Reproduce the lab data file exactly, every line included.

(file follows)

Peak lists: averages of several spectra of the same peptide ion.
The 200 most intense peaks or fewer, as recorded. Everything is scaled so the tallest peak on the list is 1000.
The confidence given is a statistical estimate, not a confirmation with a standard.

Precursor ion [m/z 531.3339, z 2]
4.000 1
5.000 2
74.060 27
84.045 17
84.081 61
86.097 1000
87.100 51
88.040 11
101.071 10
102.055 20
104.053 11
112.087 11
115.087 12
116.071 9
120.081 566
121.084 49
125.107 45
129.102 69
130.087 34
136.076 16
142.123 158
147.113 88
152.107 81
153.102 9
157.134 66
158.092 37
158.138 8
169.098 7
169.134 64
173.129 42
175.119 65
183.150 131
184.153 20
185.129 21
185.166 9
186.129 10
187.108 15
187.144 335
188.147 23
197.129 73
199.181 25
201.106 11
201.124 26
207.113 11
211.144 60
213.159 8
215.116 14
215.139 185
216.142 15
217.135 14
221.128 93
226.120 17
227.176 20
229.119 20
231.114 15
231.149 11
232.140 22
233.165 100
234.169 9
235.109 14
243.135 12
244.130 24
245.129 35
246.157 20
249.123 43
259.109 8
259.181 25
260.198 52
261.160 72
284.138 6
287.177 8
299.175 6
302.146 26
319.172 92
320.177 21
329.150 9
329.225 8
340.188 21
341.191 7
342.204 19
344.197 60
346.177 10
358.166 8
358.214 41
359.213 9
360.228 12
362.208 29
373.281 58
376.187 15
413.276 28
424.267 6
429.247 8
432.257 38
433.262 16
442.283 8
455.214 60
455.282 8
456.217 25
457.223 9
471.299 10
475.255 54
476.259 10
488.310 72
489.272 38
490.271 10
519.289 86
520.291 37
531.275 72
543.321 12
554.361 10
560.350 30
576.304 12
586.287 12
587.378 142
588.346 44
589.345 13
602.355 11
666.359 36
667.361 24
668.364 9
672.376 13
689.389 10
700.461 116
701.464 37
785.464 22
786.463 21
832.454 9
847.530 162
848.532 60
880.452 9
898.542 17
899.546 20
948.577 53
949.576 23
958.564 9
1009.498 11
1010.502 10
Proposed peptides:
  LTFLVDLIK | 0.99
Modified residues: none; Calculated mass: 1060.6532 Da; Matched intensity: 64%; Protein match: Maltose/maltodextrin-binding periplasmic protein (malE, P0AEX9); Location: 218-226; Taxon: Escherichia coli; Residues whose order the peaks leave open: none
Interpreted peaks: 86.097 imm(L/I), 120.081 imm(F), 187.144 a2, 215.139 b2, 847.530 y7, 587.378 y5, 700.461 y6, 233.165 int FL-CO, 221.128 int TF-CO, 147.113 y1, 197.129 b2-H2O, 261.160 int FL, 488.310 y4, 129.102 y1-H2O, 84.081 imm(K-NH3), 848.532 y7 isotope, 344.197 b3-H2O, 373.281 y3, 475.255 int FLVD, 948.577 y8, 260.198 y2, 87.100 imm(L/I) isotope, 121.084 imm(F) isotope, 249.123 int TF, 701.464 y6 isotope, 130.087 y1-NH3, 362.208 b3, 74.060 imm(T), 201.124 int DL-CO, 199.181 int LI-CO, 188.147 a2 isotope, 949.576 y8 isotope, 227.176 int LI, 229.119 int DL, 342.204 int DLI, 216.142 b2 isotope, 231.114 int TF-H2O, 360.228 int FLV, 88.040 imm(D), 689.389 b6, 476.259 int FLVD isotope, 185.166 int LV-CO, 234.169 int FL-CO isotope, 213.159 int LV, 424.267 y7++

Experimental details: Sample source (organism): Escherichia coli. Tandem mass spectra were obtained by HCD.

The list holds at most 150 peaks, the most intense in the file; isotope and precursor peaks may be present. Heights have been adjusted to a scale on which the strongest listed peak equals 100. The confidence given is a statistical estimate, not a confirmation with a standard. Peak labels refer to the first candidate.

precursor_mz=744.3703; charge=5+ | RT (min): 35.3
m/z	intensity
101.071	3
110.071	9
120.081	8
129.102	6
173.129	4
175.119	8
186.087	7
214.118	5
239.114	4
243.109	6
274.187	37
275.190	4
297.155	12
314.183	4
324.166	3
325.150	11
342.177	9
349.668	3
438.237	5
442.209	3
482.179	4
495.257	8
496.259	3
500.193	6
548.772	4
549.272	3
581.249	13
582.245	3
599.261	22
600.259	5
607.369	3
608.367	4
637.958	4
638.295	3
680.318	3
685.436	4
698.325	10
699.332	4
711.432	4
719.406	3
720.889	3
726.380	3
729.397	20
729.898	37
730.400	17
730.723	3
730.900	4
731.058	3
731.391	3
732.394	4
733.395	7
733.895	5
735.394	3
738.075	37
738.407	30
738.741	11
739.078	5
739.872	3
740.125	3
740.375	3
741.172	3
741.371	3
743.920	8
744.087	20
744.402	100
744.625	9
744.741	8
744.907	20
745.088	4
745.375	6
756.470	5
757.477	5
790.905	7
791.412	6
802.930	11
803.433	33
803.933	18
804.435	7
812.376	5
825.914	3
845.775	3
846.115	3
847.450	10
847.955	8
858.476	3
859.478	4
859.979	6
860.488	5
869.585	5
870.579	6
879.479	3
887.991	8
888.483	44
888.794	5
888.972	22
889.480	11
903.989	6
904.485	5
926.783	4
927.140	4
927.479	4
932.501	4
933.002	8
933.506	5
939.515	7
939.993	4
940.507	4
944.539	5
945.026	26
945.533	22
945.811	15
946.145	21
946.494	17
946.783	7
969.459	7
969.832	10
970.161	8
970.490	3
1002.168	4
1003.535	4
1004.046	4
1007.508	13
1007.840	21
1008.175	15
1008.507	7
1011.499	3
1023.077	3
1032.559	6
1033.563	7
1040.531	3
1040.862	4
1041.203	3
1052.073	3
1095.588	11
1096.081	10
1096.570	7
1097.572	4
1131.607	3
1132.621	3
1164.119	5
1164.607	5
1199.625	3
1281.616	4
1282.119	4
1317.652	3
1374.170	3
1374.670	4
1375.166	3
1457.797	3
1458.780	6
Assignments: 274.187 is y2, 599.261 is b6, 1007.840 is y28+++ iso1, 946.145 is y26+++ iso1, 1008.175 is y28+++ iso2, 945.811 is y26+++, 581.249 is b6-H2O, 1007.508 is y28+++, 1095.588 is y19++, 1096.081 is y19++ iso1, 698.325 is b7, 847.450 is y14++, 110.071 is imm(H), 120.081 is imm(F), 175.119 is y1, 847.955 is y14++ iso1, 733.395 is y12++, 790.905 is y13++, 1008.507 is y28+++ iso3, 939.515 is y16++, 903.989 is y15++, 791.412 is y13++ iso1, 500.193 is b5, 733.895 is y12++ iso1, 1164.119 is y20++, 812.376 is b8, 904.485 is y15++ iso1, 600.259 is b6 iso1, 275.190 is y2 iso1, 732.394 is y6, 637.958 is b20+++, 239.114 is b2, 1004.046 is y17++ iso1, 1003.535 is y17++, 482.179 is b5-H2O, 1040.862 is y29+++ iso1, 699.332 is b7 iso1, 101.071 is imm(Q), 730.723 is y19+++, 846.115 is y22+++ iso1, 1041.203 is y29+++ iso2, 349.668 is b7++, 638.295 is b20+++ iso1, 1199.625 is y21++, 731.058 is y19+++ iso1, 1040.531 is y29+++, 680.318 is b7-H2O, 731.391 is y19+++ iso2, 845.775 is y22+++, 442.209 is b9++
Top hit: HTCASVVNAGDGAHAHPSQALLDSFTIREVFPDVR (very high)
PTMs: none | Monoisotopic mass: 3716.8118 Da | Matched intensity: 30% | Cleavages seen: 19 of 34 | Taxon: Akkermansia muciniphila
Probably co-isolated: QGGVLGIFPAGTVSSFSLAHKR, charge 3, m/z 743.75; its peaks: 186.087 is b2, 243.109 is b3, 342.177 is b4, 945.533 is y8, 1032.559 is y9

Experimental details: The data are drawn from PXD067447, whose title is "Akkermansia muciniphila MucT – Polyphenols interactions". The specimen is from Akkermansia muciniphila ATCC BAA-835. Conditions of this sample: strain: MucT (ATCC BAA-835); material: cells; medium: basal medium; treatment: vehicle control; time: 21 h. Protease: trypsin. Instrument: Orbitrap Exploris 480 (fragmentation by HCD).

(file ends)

Peak lists: averages of several spectra of the same peptide ion.
The 200 most intense peaks or fewer, as recorded. Everything is scaled so the tallest peak on the list is 1000.
The confidence given is a statistical estimate, not a confirmation with a standard.

Precursor ion [m/z 531.3339, z 2]
4.000 1
5.000 2
74.060 27
84.045 17
84.081 61
86.097 1000
87.100 51
88.040 11
101.071 10
102.055 20
104.053 11
112.087 11
115.087 12
116.071 9
120.081 566
121.084 49
125.107 45
129.102 69
130.087 34
136.076 16
142.123 158
147.113 88
152.107 81
153.102 9
157.134 66
158.092 37
158.138 8
169.098 7
169.134 64
173.129 42
175.119 65
183.150 131
184.153 20
185.129 21
185.166 9
186.129 10
187.108 15
187.144 335
188.147 23
197.129 73
199.181 25
201.106 11
201.124 26
207.113 11
211.144 60
213.159 8
215.116 14
215.139 185
216.142 15
217.135 14
221.128 93
226.120 17
227.176 20
229.119 20
231.114 15
231.149 11
232.140 22
233.165 100
234.169 9
235.109 14
243.135 12
244.130 24
245.129 35
246.157 20
249.123 43
259.109 8
259.181 25
260.198 52
261.160 72
284.138 6
287.177 8
299.175 6
302.146 26
319.172 92
320.177 21
329.150 9
329.225 8
340.188 21
341.191 7
342.204 19
344.197 60
346.177 10
358.166 8
358.214 41
359.213 9
360.228 12
362.208 29
373.281 58
376.187 15
413.276 28
424.267 6
429.247 8
432.257 38
433.262 16
442.283 8
455.214 60
455.282 8
456.217 25
457.223 9
471.299 10
475.255 54
476.259 10
488.310 72
489.272 38
490.271 10
519.289 86
520.291 37
531.275 72
543.321 12
554.361 10
560.350 30
576.304 12
586.287 12
587.378 142
588.346 44
589.345 13
602.355 11
666.359 36
667.361 24
668.364 9
672.376 13
689.389 10
700.461 116
701.464 37
785.464 22
786.463 21
832.454 9
847.530 162
848.532 60
880.452 9
898.542 17
899.546 20
948.577 53
949.576 23
958.564 9
1009.498 11
1010.502 10
Proposed peptides:
  LTFLVDLIK | 0.99
Modified residues: none; Calculated mass: 1060.6532 Da; Matched intensity: 64%; Protein match: Maltose/maltodextrin-binding periplasmic protein (malE, P0AEX9); Location: 218-226; Taxon: Escherichia coli; Residues whose order the peaks leave open: none
Interpreted peaks: 86.097 imm(L/I), 120.081 imm(F), 187.144 a2, 215.139 b2, 847.530 y7, 587.378 y5, 700.461 y6, 233.165 int FL-CO, 221.128 int TF-CO, 147.113 y1, 197.129 b2-H2O, 261.160 int FL, 488.310 y4, 129.102 y1-H2O, 84.081 imm(K-NH3), 848.532 y7 isotope, 344.197 b3-H2O, 373.281 y3, 475.255 int FLVD, 948.577 y8, 260.198 y2, 87.100 imm(L/I) isotope, 121.084 imm(F) isotope, 249.123 int TF, 701.464 y6 isotope, 130.087 y1-NH3, 362.208 b3, 74.060 imm(T), 201.124 int DL-CO, 199.181 int LI-CO, 188.147 a2 isotope, 949.576 y8 isotope, 227.176 int LI, 229.119 int DL, 342.204 int DLI, 216.142 b2 isotope, 231.114 int TF-H2O, 360.228 int FLV, 88.040 imm(D), 689.389 b6, 476.259 int FLVD isotope, 185.166 int LV-CO, 234.169 int FL-CO isotope, 213.159 int LV, 424.267 y7++

Experimental details: Sample source (organism): Escherichia coli. Tandem mass spectra were obtained by HCD.

The list holds at most 150 peaks, the most intense in the file; isotope and precursor peaks may be present. Heights have been adjusted to a scale on which the strongest listed peak equals 100. The confidence given is a statistical estimate, not a confirmation with a standard. Peak labels refer to the first candidate.

precursor_mz=744.3703; charge=5+ | RT (min): 35.3
m/z	intensity
101.071	3
110.071	9
120.081	8
129.102	6
173.129	4
175.119	8
186.087	7
214.118	5
239.114	4
243.109	6
274.187	37
275.190	4
297.155	12
314.183	4
324.166	3
325.150	11
342.177	9
349.668	3
438.237	5
442.209	3
482.179	4
495.257	8
496.259	3
500.193	6
548.772	4
549.272	3
581.249	13
582.245	3
599.261	22
600.259	5
607.369	3
608.367	4
637.958	4
638.295	3
680.318	3
685.436	4
698.325	10
699.332	4
711.432	4
719.406	3
720.889	3
726.380	3
729.397	20
729.898	37
730.400	17
730.723	3
730.900	4
731.058	3
731.391	3
732.394	4
733.395	7
733.895	5
735.394	3
738.075	37
738.407	30
738.741	11
739.078	5
739.872	3
740.125	3
740.375	3
741.172	3
741.371	3
743.920	8
744.087	20
744.402	100
744.625	9
744.741	8
744.907	20
745.088	4
745.375	6
756.470	5
757.477	5
790.905	7
791.412	6
802.930	11
803.433	33
803.933	18
804.435	7
812.376	5
825.914	3
845.775	3
846.115	3
847.450	10
847.955	8
858.476	3
859.478	4
859.979	6
860.488	5
869.585	5
870.579	6
879.479	3
887.991	8
888.483	44
888.794	5
888.972	22
889.480	11
903.989	6
904.485	5
926.783	4
927.140	4
927.479	4
932.501	4
933.002	8
933.506	5
939.515	7
939.993	4
940.507	4
944.539	5
945.026	26
945.533	22
945.811	15
946.145	21
946.494	17
946.783	7
969.459	7
969.832	10
970.161	8
970.490	3
1002.168	4
1003.535	4
1004.046	4
1007.508	13
1007.840	21
1008.175	15
1008.507	7
1011.499	3
1023.077	3
1032.559	6
1033.563	7
1040.531	3
1040.862	4
1041.203	3
1052.073	3
1095.588	11
1096.081	10
1096.570	7
1097.572	4
1131.607	3
1132.621	3
1164.119	5
1164.607	5
1199.625	3
1281.616	4
1282.119	4
1317.652	3
1374.170	3
1374.670	4
1375.166	3
1457.797	3
1458.780	6
Assignments: 274.187 is y2, 599.261 is b6, 1007.840 is y28+++ iso1, 946.145 is y26+++ iso1, 1008.175 is y28+++ iso2, 945.811 is y26+++, 581.249 is b6-H2O, 1007.508 is y28+++, 1095.588 is y19++, 1096.081 is y19++ iso1, 698.325 is b7, 847.450 is y14++, 110.071 is imm(H), 120.081 is imm(F), 175.119 is y1, 847.955 is y14++ iso1, 733.395 is y12++, 790.905 is y13++, 1008.507 is y28+++ iso3, 939.515 is y16++, 903.989 is y15++, 791.412 is y13++ iso1, 500.193 is b5, 733.895 is y12++ iso1, 1164.119 is y20++, 812.376 is b8, 904.485 is y15++ iso1, 600.259 is b6 iso1, 275.190 is y2 iso1, 732.394 is y6, 637.958 is b20+++, 239.114 is b2, 1004.046 is y17++ iso1, 1003.535 is y17++, 482.179 is b5-H2O, 1040.862 is y29+++ iso1, 699.332 is b7 iso1, 101.071 is imm(Q), 730.723 is y19+++, 846.115 is y22+++ iso1, 1041.203 is y29+++ iso2, 349.668 is b7++, 638.295 is b20+++ iso1, 1199.625 is y21++, 731.058 is y19+++ iso1, 1040.531 is y29+++, 680.318 is b7-H2O, 731.391 is y19+++ iso2, 845.775 is y22+++, 442.209 is b9++
Top hit: HTCASVVNAGDGAHAHPSQALLDSFTIREVFPDVR (very high)
PTMs: none | Monoisotopic mass: 3716.8118 Da | Matched intensity: 30% | Cleavages seen: 19 of 34 | Taxon: Akkermansia muciniphila
Probably co-isolated: QGGVLGIFPAGTVSSFSLAHKR, charge 3, m/z 743.75; its peaks: 186.087 is b2, 243.109 is b3, 342.177 is b4, 945.533 is y8, 1032.559 is y9

Experimental details: The data are drawn from PXD067447, whose title is "Akkermansia muciniphila MucT – Polyphenols interactions". The specimen is from Akkermansia muciniphila ATCC BAA-835. Conditions of this sample: strain: MucT (ATCC BAA-835); material: cells; medium: basal medium; treatment: vehicle control; time: 21 h. Protease: trypsin. Instrument: Orbitrap Exploris 480 (fragmentation by HCD).